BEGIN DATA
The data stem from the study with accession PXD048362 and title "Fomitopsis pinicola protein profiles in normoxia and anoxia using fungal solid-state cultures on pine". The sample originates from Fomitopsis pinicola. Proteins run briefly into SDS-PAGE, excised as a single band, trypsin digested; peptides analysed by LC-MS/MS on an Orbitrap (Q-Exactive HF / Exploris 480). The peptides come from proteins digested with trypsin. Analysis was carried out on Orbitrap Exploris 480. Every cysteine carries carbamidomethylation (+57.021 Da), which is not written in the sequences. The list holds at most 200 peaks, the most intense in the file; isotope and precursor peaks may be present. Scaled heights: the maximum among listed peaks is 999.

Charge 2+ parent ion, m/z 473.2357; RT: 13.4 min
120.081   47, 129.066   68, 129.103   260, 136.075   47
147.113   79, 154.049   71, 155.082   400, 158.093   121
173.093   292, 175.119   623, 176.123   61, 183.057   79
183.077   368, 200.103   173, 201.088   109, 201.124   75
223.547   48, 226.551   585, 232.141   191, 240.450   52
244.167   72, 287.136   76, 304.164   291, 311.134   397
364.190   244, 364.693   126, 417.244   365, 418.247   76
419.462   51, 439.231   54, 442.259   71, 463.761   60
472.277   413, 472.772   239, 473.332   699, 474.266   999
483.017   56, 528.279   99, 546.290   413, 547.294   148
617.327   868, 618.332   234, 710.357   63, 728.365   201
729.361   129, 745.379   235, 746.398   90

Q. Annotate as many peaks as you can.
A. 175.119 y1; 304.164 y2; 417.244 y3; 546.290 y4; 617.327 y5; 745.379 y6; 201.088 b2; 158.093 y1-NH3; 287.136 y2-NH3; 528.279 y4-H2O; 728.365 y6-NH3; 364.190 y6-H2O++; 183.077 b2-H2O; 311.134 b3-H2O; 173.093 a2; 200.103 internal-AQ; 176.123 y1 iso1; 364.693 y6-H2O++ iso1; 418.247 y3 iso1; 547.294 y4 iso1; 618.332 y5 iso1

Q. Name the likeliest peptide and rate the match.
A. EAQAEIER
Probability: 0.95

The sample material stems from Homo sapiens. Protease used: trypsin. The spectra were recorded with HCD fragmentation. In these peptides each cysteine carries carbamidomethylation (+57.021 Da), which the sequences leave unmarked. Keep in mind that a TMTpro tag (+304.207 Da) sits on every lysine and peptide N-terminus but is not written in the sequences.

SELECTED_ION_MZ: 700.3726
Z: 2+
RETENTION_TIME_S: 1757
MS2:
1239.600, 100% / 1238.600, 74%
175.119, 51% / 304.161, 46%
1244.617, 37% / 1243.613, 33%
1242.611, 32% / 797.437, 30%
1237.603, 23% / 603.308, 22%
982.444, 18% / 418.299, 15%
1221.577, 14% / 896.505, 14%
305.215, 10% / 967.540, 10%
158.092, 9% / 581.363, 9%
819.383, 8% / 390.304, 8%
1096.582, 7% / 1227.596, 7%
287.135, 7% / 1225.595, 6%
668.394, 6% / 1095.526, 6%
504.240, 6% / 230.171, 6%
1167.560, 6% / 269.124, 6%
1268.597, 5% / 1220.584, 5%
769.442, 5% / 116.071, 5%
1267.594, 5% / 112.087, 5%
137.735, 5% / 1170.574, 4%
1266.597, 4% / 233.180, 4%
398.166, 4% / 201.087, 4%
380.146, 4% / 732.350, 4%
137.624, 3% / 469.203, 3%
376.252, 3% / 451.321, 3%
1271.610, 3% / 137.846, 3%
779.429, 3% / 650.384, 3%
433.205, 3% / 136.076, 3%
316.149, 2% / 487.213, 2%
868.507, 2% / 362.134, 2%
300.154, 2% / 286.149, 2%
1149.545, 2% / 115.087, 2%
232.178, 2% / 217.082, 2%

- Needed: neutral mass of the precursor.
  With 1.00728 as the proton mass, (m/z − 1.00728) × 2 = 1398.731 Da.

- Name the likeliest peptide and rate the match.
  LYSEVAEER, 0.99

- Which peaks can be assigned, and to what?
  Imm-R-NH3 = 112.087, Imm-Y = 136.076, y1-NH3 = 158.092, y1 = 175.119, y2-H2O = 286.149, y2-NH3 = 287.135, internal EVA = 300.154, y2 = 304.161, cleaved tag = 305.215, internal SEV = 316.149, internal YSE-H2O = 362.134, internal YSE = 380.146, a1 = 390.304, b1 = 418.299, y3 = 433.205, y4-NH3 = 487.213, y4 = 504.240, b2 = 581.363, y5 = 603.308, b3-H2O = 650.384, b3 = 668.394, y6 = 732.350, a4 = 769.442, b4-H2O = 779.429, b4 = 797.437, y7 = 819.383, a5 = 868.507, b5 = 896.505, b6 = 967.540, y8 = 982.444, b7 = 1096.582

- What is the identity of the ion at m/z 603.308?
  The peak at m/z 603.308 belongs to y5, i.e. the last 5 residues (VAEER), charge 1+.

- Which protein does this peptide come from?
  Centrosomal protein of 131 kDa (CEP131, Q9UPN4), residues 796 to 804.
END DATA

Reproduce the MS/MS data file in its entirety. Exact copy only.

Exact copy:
The data stem from the study with accession PXD048362 and title "Fomitopsis pinicola protein profiles in normoxia and anoxia using fungal solid-state cultures on pine". The sample originates from Fomitopsis pinicola. Proteins run briefly into SDS-PAGE, excised as a single band, trypsin digested; peptides analysed by LC-MS/MS on an Orbitrap (Q-Exactive HF / Exploris 480). The peptides come from proteins digested with trypsin. Analysis was carried out on Orbitrap Exploris 480. Every cysteine carries carbamidomethylation (+57.021 Da), which is not written in the sequences. The list holds at most 200 peaks, the most intense in the file; isotope and precursor peaks may be present. Scaled heights: the maximum among listed peaks is 999.

Charge 2+ parent ion, m/z 473.2357; RT: 13.4 min
120.081   47, 129.066   68, 129.103   260, 136.075   47
147.113   79, 154.049   71, 155.082   400, 158.093   121
173.093   292, 175.119   623, 176.123   61, 183.057   79
183.077   368, 200.103   173, 201.088   109, 201.124   75
223.547   48, 226.551   585, 232.141   191, 240.450   52
244.167   72, 287.136   76, 304.164   291, 311.134   397
364.190   244, 364.693   126, 417.244   365, 418.247   76
419.462   51, 439.231   54, 442.259   71, 463.761   60
472.277   413, 472.772   239, 473.332   699, 474.266   999
483.017   56, 528.279   99, 546.290   413, 547.294   148
617.327   868, 618.332   234, 710.357   63, 728.365   201
729.361   129, 745.379   235, 746.398   90

Q. Annotate as many peaks as you can.
A. 175.119 y1; 304.164 y2; 417.244 y3; 546.290 y4; 617.327 y5; 745.379 y6; 201.088 b2; 158.093 y1-NH3; 287.136 y2-NH3; 528.279 y4-H2O; 728.365 y6-NH3; 364.190 y6-H2O++; 183.077 b2-H2O; 311.134 b3-H2O; 173.093 a2; 200.103 internal-AQ; 176.123 y1 iso1; 364.693 y6-H2O++ iso1; 418.247 y3 iso1; 547.294 y4 iso1; 618.332 y5 iso1

Q. Name the likeliest peptide and rate the match.
A. EAQAEIER
Probability: 0.95

The sample material stems from Homo sapiens. Protease used: trypsin. The spectra were recorded with HCD fragmentation. In these peptides each cysteine carries carbamidomethylation (+57.021 Da), which the sequences leave unmarked. Keep in mind that a TMTpro tag (+304.207 Da) sits on every lysine and peptide N-terminus but is not written in the sequences.

SELECTED_ION_MZ: 700.3726
Z: 2+
RETENTION_TIME_S: 1757
MS2:
1239.600, 100% / 1238.600, 74%
175.119, 51% / 304.161, 46%
1244.617, 37% / 1243.613, 33%
1242.611, 32% / 797.437, 30%
1237.603, 23% / 603.308, 22%
982.444, 18% / 418.299, 15%
1221.577, 14% / 896.505, 14%
305.215, 10% / 967.540, 10%
158.092, 9% / 581.363, 9%
819.383, 8% / 390.304, 8%
1096.582, 7% / 1227.596, 7%
287.135, 7% / 1225.595, 6%
668.394, 6% / 1095.526, 6%
504.240, 6% / 230.171, 6%
1167.560, 6% / 269.124, 6%
1268.597, 5% / 1220.584, 5%
769.442, 5% / 116.071, 5%
1267.594, 5% / 112.087, 5%
137.735, 5% / 1170.574, 4%
1266.597, 4% / 233.180, 4%
398.166, 4% / 201.087, 4%
380.146, 4% / 732.350, 4%
137.624, 3% / 469.203, 3%
376.252, 3% / 451.321, 3%
1271.610, 3% / 137.846, 3%
779.429, 3% / 650.384, 3%
433.205, 3% / 136.076, 3%
316.149, 2% / 487.213, 2%
868.507, 2% / 362.134, 2%
300.154, 2% / 286.149, 2%
1149.545, 2% / 115.087, 2%
232.178, 2% / 217.082, 2%

- Needed: neutral mass of the precursor.
  With 1.00728 as the proton mass, (m/z − 1.00728) × 2 = 1398.731 Da.

- Name the likeliest peptide and rate the match.
  LYSEVAEER, 0.99

- Which peaks can be assigned, and to what?
  Imm-R-NH3 = 112.087, Imm-Y = 136.076, y1-NH3 = 158.092, y1 = 175.119, y2-H2O = 286.149, y2-NH3 = 287.135, internal EVA = 300.154, y2 = 304.161, cleaved tag = 305.215, internal SEV = 316.149, internal YSE-H2O = 362.134, internal YSE = 380.146, a1 = 390.304, b1 = 418.299, y3 = 433.205, y4-NH3 = 487.213, y4 = 504.240, b2 = 581.363, y5 = 603.308, b3-H2O = 650.384, b3 = 668.394, y6 = 732.350, a4 = 769.442, b4-H2O = 779.429, b4 = 797.437, y7 = 819.383, a5 = 868.507, b5 = 896.505, b6 = 967.540, y8 = 982.444, b7 = 1096.582

- What is the identity of the ion at m/z 603.308?
  The peak at m/z 603.308 belongs to y5, i.e. the last 5 residues (VAEER), charge 1+.

- Which protein does this peptide come from?
  Centrosomal protein of 131 kDa (CEP131, Q9UPN4), residues 796 to 804.